(Continued from Page 1]
All laws concerning crime should
aim to punish the offender as quickly
as possible, teach.him a lesson, and
deter others who are wavering toward
crime, according to the district attorney.
Concerning the law's delay Mr. Stevens said that the criminal, the bootlegger, and al! law violators are In
reality spoiled children who have
been spared the rod from childhood.
They seem to believe that, even with
indictment, there will be delay, a
puny bond, and possibly a suspended
sentence. Under our present system
the criminal does not fear quick and
"In Houston alone It costs the county over 110,000 annually for grand
jury salaries, and after a man is arrested it takes about two weeks to
get him indicted. If a grand jury refuses to indict, it is impossible to
prosecute, however guilty the offender may be."
Examples of right law enforcement
were given by Mr. Stevens who cited
Wisconsin's law which is so efficient
that criminals dodge the cities In that
Faults of the jury system were described by Mr. Stevens as follows:
"The jury system of Texas is wholly
defective in that two men equally
guilty of the same offense may be
given unequal sentences, and it frequently happens that a confirmed
crook will receive less punishment
than a first offender. It Is not the
fault of the juries, for they must
grope in the dark, so to speak, in order to determine the degree of punishment. It would be far better for
the judge instead of the jury to fix
punishment, leaving the Jury the sole
duty of deciding the guilt or innocence of the defendant."
In closing, Mr. Stevens said: "A
change is needed in Texas, more elastic penalties, which would permit the
judge at his own discretion to Impose
a fine, jail sentence, or a penitentiary
sentence, according to the nature of
the crime and the character of the
There's that nice Firman Sykes. I'd
ike to meet him'but, as I understand
t, 'twould do me no good.
Have you ever noticed Loula Mae
Smith's hair? I know you have. It's
And, flashing an adorable grin,
comes Nelda Smith, bringing up the
rear—I mean, following in succession:
There's Helen* Davis. She's right
"itty", huh? —
Speaking of blondes, have you noticed Helen Higgins in the office? I
naturally love her smile.
Howdy, Richard. A. Macfee, and a
nice one at that. I like him!
There's Fay Gene Lawrence with
Martin Lowe, her escort, body-guard,
Suppose I'd better hurry. These
teachers and their requirements!
Gonna get me down yet! Toodle-loo,
Student.: "Mr, Miller, if a fellow'!
ambitious he has a lot of ambition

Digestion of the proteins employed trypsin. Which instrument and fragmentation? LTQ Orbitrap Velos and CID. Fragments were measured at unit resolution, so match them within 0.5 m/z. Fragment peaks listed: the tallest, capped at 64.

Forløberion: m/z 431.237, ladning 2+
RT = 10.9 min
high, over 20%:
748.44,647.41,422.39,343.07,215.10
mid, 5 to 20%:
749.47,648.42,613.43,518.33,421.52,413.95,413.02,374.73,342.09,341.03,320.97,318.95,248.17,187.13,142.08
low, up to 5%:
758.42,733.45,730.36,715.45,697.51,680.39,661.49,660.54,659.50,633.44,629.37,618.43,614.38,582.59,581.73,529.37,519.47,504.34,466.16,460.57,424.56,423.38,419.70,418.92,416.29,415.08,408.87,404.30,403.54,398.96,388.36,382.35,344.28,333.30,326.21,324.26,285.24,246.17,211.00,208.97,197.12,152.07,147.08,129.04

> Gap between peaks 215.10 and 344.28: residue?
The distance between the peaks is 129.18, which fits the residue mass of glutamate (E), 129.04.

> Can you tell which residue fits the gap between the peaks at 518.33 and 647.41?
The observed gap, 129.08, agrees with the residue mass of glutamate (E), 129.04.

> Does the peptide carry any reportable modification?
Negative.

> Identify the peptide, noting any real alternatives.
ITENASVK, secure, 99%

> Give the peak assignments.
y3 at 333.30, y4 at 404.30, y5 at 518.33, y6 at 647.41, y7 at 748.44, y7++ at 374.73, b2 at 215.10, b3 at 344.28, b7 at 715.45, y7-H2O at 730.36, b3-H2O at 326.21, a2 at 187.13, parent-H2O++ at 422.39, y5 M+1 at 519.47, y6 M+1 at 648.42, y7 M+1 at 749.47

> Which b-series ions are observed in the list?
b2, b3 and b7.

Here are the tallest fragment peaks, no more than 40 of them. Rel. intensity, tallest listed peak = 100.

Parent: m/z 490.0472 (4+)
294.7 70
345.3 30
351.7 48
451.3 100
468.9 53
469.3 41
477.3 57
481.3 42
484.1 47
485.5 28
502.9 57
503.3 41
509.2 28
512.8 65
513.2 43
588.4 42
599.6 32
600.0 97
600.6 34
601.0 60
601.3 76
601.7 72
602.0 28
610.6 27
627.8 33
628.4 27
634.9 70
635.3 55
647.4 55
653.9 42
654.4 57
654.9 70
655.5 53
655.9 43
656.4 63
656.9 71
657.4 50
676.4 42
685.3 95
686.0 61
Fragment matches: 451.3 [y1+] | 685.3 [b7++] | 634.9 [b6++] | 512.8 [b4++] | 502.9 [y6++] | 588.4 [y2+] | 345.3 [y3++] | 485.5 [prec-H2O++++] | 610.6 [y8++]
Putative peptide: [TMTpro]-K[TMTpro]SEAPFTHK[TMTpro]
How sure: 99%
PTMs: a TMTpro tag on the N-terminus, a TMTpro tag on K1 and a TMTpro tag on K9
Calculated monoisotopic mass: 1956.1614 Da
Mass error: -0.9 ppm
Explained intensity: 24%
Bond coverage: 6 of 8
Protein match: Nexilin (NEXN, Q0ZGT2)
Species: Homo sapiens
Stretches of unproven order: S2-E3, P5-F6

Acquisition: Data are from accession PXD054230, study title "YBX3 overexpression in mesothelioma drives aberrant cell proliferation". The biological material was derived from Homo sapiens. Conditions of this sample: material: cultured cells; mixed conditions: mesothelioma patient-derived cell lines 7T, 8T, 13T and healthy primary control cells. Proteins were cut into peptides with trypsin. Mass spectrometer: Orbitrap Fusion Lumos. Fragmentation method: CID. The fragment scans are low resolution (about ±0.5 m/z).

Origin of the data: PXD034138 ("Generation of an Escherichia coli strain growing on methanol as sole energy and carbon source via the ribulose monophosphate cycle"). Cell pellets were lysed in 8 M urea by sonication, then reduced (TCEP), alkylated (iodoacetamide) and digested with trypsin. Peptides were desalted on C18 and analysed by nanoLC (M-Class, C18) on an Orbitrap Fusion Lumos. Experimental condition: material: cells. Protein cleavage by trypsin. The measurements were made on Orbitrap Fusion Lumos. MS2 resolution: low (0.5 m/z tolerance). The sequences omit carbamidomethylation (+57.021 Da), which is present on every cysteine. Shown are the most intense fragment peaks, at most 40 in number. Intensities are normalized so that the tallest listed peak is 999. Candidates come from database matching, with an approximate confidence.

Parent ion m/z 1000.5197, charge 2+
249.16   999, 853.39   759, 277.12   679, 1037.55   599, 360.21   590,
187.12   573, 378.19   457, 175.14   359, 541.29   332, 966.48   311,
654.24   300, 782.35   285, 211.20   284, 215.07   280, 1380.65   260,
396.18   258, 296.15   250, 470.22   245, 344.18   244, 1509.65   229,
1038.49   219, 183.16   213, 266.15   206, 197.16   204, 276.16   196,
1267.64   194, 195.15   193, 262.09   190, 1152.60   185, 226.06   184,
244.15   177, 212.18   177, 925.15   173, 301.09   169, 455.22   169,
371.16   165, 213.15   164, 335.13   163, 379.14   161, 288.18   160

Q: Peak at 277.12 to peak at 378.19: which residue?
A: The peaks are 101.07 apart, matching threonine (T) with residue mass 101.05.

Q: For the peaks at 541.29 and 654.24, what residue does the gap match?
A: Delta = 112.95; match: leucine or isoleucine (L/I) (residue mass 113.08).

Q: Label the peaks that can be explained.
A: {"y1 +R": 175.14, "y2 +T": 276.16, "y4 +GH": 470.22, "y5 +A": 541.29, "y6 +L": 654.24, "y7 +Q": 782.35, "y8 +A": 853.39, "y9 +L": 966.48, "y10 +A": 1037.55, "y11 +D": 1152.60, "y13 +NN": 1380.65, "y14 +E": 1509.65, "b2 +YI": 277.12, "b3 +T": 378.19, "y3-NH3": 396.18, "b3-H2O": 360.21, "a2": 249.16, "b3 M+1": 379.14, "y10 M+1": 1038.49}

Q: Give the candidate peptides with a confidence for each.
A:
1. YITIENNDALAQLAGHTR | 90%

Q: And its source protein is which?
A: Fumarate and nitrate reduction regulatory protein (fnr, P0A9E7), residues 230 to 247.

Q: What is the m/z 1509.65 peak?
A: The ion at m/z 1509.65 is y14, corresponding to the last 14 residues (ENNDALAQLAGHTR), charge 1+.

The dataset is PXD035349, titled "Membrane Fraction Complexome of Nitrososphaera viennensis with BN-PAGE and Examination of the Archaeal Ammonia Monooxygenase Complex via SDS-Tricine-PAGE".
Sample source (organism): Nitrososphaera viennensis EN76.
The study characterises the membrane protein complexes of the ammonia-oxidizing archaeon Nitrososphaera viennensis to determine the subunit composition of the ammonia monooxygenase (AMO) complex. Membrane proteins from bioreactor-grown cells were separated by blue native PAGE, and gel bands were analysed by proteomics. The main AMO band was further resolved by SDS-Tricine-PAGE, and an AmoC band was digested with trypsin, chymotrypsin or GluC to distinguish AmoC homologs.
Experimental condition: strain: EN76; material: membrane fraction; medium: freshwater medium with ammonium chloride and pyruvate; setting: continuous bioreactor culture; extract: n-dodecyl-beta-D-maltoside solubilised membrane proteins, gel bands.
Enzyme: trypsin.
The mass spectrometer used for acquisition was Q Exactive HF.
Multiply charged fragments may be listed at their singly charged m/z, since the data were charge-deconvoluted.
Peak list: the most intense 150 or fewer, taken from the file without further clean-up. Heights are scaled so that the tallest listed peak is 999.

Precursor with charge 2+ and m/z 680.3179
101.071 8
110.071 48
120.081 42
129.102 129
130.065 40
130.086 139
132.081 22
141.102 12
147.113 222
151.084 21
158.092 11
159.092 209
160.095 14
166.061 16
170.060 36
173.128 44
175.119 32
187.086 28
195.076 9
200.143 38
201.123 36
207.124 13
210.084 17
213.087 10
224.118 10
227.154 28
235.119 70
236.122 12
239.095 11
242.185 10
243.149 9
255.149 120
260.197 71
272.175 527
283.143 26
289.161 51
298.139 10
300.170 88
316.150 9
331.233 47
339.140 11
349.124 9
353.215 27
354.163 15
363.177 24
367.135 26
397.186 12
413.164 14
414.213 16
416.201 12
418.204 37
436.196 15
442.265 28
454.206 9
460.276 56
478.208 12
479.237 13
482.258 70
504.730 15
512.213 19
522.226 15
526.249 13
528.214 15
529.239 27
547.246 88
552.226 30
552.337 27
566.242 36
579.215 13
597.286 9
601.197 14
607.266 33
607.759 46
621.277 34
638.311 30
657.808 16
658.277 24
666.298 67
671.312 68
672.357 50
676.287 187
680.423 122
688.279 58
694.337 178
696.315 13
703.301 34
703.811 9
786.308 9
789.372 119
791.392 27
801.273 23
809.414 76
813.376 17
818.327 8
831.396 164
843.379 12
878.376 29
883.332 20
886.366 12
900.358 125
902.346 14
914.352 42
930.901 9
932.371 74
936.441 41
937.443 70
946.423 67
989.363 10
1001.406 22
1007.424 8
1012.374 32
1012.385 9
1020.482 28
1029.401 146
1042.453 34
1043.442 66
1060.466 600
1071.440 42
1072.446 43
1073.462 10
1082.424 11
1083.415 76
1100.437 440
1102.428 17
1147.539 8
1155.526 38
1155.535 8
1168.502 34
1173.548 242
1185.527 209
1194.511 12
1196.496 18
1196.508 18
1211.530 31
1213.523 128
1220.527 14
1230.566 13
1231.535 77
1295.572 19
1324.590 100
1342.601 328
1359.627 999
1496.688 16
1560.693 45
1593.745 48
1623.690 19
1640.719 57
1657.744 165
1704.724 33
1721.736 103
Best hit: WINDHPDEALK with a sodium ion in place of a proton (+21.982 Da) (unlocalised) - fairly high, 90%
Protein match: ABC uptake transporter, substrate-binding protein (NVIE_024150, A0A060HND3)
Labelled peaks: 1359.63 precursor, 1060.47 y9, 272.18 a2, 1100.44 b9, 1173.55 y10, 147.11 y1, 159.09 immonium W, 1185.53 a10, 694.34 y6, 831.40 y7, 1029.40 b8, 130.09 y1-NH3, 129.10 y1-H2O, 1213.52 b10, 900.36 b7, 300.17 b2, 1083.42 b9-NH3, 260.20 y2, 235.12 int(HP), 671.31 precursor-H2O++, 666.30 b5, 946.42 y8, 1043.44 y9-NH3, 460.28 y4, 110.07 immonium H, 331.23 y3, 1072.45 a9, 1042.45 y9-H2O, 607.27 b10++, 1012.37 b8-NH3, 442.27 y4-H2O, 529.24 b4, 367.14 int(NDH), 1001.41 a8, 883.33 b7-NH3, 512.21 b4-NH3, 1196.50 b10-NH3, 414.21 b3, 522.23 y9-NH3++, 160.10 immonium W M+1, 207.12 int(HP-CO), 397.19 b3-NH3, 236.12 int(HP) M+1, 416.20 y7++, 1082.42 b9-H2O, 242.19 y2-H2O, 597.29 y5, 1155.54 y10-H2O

Mr. Miller: "Certainly, aren't yon
Student: "Well, no, sir, I think I'm
sort of bilious."
Lillian L.: You have the advantage
of me when we go around together.
Fulton R.: How so?
Lillian L.: You're In better company than I am.
JR. COLLEGE HEADS—
(Continued from Page 1)
Mr. Richard G. Cox of Gulf Park
College, Gulf Park, Mississippi, was
elected president of the Association.
Mr. Jeremiah B. Lillard, president of
the Sacramento Junior College, Is the
Nicholas Ricciardvof the California Division of Secondary Schools,
made this statement:
"In its future development, the junior college is going to render service
better suited to the needs of that
large group of young people planning
to enter the occupations which are
classified between the skilled and professional levels and are designated
he semi-professional vocations. In
rendering such service the junior col-
will more and more receive sympathetic and understanding cooperation from Ihe institutions of higher
learning and from lay leaders."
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lyS that thil
bad after a
(Continued from Page 1)
pointed chairman of the social committee. Assisting her are R. G. Hall,
Homer Lowe, Gladys Jacobs, and
The "Cougar Collegians" are doing
their important bit to help. Bids
have sold fast, and the ball promises
to be one of the most successful social affairs in the history of Junior
Sophomores have lent a helping
hand by buying bids. Professor H.
W. Harris, sponsor of the Freshman
class, declared that the dance would
be postponed unless $200 were
sight. It is probably an assured fact
Officers of the Freshman class ar<
as follows: Warren Lemmon, presi.
dent; Anna Sloan, vice-president:
Gladys Jacobs, secretary; Hennie
Service and Experience
BILAO'S SHOE SHOP
Special Attention Paid to
A TRIAL IS ALL I ASK
PHONE PRESTON 7910
1108 Capitol Avenue
(Continued from Page 1)
New York Times Magazine)
Normal Instructor and Primary
Political Science Quarterly
' P.-T. A. Messenger
Review o£ Reviews
Social Service Review
Teacher's College Record
United States Dally
One block East of Junior College